Scientists say they may have discovered the lost city of Atlantis buried deep under the marshlands of southern Spain.
The legendary city is believed to have been “swallowed up by the sea,” as the Greek philosopher Plato so famously put it 2,400 years ago.
He wrote of a great city destroyed by floodwaters following an earthquake deep under the sea — an image that resonates at a time when Japan is struggling to recover from a devastating earthquake and tsunami off its northeast coast.
We have in the photos concentric rings just as Plato described
Dr Rainer Kuehne
Satellite photos of a salt marsh region known as Marisma de Hinojos near the city of Cadiz show two rectangular structures in the mud and parts of concentric rings that may once have surrounded them.
A National Geographic television special that aired on Sunday details the work of American, Canadian and Spanish scientists as they attempt to prove Atlantis existed by following up on space satellite images showing unusual features in an area just north of Cadiz.
The area is near the Straits of Gibraltar — widely thought to be the “Pillars of Hercules” Plato mentioned in his description of the location of Atlantis.
The team is led by archaeologist Richard Freund of the University of Hartford in Connecticut. It used satellite photography, ground-penetrating radar and underwater technology to look for proof of the city’s existence.
“This is the power of tsunamis,” Freund told Reuters. “It is just so hard to understand that it can wipe out 60 miles (almost 100 kilometres) inland, and that’s pretty much what we’re talking about.”
Freund’s team also includes geophysicist Paul Bauman from the engineering firm WorleyParsons in Calgary and geographer Philip Reeder of the University of South Florida.
Sensor readings suggest the presence of a communal oven and possibly canals, Bauman told Postmedia News.
The researchers say they also discovered a series of mysterious memorial cities in central Spain, seemingly modelled on Atlantis, leading them to conclude those who survived the tsunami fled Atlantis and built new cities inland.
Dr Rainer Kuehne thinks the “island” of Atlantis simply referred to a region of the southern Spanish coast destroyed by a flood between 800 BC and 500 BC.
The research has been reported as an ongoing project in the online edition of the journal Antiquity.
“Plato wrote of an island of five stades (925m) diameter that was surrounded by several circular structures – concentric rings – some consisting of Earth and the others of water. We have in the photos concentric rings just as Plato described,” Dr Kuehne told BBC News Online.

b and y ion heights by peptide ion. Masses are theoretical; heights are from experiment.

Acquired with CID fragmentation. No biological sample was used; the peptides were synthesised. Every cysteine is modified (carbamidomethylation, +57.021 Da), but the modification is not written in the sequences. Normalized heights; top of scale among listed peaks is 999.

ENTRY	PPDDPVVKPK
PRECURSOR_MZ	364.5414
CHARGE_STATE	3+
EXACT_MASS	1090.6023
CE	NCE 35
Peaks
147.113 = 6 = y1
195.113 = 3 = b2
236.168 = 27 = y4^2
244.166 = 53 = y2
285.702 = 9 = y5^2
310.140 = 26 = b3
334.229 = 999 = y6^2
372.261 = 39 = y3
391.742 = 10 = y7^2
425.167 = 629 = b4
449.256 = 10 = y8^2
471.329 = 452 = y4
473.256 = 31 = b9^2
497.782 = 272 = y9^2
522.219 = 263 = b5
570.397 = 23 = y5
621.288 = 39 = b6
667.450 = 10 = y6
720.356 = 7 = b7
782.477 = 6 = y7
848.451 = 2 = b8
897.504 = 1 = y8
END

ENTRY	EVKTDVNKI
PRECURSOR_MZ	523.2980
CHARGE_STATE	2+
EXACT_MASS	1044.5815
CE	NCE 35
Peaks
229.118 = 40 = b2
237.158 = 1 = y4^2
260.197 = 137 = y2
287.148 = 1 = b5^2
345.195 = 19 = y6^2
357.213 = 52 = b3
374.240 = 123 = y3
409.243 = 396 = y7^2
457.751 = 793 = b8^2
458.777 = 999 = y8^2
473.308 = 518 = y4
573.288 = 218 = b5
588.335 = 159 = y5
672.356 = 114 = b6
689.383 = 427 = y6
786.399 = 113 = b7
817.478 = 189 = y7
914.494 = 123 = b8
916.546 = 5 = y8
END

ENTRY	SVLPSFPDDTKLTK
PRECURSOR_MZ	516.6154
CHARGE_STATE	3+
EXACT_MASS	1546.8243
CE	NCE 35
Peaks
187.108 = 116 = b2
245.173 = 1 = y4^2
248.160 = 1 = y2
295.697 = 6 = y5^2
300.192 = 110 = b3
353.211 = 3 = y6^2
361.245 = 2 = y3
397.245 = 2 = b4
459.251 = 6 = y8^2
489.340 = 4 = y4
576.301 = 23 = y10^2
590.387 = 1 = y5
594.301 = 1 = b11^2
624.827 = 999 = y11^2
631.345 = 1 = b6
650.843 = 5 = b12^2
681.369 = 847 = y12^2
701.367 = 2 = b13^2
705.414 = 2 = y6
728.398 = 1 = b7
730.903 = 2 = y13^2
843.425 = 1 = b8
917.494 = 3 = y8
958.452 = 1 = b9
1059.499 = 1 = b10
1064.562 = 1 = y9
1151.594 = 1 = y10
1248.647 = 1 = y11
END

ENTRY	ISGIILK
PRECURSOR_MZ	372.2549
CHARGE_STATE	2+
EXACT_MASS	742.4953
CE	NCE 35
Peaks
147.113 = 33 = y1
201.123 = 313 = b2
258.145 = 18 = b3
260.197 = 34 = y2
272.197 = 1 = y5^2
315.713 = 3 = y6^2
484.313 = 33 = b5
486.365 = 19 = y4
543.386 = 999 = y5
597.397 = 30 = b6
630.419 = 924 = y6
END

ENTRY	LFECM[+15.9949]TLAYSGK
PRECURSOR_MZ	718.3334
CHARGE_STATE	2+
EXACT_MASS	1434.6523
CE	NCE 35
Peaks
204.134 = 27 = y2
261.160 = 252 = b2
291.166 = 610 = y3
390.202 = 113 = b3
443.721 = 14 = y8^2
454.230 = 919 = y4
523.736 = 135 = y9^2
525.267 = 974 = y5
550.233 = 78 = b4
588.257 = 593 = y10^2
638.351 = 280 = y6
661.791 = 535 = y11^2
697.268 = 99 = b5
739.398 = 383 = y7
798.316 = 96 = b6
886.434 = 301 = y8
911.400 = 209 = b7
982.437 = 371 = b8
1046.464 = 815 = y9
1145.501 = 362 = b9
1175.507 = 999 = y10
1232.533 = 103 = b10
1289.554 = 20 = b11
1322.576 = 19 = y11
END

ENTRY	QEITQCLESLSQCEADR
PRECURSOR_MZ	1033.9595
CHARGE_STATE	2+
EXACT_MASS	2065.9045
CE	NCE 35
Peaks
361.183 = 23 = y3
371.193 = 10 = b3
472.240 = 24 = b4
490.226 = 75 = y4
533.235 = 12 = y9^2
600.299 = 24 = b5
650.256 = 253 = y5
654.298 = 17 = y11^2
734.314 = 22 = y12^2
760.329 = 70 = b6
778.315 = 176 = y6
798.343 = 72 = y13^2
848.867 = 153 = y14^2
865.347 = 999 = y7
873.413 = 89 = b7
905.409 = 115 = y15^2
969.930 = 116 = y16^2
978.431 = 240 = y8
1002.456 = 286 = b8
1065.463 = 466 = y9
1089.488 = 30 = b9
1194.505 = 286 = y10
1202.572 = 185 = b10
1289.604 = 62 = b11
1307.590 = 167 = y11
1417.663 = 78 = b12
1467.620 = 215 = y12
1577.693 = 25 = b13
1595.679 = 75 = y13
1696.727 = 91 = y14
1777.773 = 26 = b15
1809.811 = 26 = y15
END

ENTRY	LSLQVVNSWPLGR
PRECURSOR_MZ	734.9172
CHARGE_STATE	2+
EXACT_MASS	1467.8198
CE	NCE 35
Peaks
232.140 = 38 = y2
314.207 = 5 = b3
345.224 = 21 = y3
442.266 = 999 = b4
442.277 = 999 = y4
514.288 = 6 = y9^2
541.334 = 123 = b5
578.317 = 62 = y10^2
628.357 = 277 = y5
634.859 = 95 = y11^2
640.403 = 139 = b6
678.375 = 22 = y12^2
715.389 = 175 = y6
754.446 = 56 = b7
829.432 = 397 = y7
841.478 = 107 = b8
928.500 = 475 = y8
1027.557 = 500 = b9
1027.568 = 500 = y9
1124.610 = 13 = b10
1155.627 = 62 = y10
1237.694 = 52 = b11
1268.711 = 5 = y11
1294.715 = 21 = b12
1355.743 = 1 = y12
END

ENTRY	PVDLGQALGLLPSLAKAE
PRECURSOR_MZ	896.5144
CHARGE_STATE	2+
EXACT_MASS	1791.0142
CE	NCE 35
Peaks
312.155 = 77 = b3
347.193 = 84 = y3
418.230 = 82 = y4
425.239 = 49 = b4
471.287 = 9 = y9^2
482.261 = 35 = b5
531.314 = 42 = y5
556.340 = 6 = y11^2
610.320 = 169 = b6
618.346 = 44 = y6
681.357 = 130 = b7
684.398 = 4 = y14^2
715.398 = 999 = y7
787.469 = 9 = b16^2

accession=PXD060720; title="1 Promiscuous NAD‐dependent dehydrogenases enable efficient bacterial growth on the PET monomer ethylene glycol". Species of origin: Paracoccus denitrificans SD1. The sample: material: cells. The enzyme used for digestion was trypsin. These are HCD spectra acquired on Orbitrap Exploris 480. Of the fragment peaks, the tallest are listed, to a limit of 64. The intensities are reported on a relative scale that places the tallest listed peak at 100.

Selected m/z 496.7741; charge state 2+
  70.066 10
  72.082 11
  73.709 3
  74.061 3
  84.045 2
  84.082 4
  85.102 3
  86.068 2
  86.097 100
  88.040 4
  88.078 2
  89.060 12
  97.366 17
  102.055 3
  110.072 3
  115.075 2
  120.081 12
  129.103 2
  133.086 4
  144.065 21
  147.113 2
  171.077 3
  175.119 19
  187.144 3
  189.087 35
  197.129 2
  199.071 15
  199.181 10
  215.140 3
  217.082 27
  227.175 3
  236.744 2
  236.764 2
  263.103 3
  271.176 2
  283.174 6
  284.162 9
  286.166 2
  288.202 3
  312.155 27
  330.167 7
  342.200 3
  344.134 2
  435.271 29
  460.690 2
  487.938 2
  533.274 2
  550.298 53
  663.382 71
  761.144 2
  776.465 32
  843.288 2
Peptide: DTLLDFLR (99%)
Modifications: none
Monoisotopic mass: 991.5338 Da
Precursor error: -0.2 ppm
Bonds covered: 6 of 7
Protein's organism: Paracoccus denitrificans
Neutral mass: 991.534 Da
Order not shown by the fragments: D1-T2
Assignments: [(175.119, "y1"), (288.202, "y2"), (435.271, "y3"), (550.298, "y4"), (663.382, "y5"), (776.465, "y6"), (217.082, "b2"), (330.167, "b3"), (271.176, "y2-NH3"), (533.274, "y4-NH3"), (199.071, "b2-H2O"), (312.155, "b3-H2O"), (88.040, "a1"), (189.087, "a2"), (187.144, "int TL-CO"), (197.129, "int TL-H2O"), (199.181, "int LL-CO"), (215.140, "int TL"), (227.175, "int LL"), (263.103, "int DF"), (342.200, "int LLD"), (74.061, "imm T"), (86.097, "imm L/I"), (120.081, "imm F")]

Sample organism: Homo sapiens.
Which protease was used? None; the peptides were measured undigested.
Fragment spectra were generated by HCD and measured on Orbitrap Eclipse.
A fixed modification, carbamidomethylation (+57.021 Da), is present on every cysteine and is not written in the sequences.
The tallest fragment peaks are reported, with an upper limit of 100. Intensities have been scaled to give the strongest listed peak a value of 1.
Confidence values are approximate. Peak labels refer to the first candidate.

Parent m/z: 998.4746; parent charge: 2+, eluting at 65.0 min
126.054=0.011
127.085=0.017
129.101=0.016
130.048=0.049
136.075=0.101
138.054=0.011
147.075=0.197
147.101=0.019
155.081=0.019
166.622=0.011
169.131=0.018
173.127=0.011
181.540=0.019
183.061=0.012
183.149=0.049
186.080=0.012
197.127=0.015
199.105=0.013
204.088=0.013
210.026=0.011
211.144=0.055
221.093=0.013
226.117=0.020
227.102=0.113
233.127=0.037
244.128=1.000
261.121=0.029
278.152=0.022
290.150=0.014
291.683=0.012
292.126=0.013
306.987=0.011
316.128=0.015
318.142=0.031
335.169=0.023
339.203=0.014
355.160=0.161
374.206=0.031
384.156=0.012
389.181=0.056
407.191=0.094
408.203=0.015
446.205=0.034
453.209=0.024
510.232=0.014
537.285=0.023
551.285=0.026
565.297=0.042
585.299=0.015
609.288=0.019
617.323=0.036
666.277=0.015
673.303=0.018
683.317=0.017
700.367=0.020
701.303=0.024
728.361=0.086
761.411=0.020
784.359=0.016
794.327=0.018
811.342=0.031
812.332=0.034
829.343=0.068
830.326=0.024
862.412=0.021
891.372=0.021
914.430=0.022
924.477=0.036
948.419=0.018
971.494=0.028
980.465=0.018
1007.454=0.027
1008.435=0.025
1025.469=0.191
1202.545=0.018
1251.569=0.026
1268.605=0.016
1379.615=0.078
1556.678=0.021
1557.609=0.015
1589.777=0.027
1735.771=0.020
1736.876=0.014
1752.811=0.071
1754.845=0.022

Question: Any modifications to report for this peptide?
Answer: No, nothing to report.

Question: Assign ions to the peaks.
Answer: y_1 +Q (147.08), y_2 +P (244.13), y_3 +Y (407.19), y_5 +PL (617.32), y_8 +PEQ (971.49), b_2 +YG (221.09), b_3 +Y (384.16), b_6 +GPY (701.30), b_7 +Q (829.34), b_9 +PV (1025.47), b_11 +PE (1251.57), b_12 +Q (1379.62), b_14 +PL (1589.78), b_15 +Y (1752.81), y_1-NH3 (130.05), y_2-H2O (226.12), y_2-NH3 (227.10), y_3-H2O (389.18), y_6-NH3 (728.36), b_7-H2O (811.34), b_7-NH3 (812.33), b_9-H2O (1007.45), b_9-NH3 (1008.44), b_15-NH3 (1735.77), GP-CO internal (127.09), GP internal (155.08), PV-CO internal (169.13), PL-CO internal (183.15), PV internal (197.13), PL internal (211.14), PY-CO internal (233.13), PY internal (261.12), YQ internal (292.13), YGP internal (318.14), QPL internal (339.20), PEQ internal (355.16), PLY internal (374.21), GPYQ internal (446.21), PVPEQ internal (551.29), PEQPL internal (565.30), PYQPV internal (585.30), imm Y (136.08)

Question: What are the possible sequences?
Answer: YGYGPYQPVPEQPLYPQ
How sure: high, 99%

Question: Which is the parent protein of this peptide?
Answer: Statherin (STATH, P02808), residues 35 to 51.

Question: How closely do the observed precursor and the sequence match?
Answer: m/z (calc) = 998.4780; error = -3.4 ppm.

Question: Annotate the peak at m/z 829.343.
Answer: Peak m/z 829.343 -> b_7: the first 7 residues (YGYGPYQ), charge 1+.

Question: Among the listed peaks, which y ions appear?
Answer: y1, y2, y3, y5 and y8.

Dr Kuehne believes the rectangular features could be the remains of a “silver” temple devoted to the sea god Poseidon and a “golden” temple devoted to Cleito and Poseidon – all described in Plato’s dialogue Critias.
The identification of the site with Atlantis was first proposed by Werner Wickboldt, a lecturer and Atlantis enthusiast who spotted the rectangles and concentric rings by studying photographs from across the Mediterranean for signs of the city described by Plato.
The sizes of the “island” and its rings in the satellite image are slightly larger than those described by Plato. There are two possible explanations for this, says Dr Kuehne.
First, Plato may have underplayed the size of Atlantis. Secondly, the ancient unit of measurement used by Plato – the stade – may have been 20% larger than traditionally assumed.
It is claimed that concentric rings surround the temple site
If the latter is true, one of the rectangular features on the “island” matches almost exactly the dimensions given by Plato for the temple of Poseidon.
Mr Wickboldt explained: “This is the only place that seems to fit [Plato's] description.”
He added that the Greeks might have confused an Egyptian word referring to a coastline with one meaning “island” during transmission of the Atlantis story.
Commenting on the satellite image showing the two “temples”, Tony Wilkinson, an expert in the use of remote sensing in archaeology at the University of Edinburgh, UK, told BBC News Online: “A lot of the problems come with interpretations. I can see something there and I could imagine that one could interpret it in various ways. But you’ve got several leaps of faith here.
“We use the imagery to recognise certain types of imprint on the ground and then do [in the field] verification on them. Based on what we see on the ground we make an interpretation.